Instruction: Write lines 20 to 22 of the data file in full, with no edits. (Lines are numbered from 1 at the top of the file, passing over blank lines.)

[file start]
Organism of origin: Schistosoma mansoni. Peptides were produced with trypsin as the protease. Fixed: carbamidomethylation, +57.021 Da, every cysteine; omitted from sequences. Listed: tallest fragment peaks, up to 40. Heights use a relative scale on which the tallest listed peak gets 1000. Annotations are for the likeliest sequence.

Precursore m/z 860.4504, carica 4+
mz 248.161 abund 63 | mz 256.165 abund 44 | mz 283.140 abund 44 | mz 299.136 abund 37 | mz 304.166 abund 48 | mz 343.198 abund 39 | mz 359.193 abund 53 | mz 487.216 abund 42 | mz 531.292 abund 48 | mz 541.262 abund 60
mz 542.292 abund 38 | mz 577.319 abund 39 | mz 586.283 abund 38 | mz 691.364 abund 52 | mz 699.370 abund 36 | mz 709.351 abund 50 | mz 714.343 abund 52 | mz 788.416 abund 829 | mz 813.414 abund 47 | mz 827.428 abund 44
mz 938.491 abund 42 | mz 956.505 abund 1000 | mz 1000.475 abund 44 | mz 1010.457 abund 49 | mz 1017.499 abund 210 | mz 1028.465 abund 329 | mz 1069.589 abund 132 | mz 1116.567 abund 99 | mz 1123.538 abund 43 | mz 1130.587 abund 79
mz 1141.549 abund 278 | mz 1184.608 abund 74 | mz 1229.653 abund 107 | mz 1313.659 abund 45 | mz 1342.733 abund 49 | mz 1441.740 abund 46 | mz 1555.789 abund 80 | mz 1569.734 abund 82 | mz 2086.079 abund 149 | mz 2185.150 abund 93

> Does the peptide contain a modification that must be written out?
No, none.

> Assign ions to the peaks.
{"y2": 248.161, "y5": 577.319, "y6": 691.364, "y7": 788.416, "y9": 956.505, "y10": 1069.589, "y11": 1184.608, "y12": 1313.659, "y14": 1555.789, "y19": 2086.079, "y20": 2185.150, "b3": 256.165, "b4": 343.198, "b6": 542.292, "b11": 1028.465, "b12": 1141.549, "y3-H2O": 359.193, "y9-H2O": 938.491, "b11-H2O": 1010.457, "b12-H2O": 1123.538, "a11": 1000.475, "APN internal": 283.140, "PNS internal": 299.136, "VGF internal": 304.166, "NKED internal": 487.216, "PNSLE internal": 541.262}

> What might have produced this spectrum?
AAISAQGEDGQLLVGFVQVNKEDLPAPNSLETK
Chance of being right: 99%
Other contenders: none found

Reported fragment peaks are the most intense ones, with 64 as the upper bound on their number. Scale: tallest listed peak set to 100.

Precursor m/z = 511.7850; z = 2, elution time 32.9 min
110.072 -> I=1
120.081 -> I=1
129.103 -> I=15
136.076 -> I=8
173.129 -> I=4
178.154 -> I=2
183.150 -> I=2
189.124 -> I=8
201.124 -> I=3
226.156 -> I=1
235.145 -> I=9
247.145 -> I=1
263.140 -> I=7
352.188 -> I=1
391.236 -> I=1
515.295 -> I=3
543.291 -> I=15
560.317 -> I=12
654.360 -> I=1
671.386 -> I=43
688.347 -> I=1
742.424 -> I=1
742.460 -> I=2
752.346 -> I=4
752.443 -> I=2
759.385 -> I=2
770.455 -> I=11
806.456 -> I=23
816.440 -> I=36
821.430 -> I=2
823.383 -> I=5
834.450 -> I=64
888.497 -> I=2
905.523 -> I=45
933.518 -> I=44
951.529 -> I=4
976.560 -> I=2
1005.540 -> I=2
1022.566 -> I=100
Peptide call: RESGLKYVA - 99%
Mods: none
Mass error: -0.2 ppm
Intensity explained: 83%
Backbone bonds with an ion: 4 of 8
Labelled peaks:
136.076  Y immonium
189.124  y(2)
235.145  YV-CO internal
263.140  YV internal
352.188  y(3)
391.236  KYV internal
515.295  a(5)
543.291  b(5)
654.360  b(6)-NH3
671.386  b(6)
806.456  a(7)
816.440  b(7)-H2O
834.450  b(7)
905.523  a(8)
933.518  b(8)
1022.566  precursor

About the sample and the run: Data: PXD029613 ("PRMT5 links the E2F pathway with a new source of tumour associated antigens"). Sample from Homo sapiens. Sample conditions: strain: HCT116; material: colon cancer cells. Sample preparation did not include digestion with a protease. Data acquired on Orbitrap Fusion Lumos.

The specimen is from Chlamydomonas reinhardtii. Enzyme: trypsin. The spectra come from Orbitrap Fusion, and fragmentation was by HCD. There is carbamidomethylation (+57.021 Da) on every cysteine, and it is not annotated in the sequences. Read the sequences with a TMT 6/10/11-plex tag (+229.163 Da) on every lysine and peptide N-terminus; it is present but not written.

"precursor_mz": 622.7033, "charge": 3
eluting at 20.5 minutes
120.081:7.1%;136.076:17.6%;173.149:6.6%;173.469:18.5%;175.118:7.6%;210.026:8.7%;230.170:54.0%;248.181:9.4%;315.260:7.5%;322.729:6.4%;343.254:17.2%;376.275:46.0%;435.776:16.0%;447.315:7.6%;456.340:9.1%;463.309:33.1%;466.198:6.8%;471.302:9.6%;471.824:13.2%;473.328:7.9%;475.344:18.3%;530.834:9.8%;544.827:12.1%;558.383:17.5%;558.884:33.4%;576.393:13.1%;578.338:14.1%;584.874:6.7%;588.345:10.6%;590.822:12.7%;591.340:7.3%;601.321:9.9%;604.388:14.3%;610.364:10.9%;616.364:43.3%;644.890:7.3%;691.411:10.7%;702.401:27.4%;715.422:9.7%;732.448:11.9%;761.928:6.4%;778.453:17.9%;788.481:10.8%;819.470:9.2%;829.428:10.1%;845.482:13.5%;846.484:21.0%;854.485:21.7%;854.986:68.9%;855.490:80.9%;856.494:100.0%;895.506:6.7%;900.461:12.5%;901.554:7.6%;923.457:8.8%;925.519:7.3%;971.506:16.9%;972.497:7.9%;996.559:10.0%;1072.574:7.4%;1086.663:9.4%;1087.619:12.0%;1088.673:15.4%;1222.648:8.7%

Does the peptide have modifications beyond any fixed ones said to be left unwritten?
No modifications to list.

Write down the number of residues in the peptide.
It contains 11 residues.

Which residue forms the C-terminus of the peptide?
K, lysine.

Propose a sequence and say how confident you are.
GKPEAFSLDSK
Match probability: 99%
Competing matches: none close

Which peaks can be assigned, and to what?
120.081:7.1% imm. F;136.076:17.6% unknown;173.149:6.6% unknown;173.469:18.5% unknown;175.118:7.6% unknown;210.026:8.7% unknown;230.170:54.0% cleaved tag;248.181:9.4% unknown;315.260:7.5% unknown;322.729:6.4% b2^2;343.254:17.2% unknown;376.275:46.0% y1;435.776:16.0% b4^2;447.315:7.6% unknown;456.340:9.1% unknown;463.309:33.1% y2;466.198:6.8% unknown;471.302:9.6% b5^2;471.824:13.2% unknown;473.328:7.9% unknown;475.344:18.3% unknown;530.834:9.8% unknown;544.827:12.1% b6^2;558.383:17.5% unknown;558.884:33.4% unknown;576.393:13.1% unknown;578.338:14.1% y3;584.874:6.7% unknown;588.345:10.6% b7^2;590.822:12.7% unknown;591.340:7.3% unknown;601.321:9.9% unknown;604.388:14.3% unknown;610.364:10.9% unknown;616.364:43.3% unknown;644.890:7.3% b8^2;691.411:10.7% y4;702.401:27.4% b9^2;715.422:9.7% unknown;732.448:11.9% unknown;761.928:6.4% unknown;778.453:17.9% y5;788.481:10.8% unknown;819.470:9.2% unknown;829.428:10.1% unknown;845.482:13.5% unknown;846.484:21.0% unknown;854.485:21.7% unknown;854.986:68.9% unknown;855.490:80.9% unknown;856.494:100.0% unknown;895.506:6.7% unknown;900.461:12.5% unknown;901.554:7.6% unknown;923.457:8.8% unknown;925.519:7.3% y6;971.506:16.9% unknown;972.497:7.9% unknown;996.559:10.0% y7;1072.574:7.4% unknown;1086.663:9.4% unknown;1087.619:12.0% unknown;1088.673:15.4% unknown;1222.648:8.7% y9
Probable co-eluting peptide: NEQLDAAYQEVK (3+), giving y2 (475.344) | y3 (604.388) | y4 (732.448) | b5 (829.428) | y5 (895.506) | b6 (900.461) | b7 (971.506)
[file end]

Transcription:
136.076 -> I=8
173.129 -> I=4
178.154 -> I=2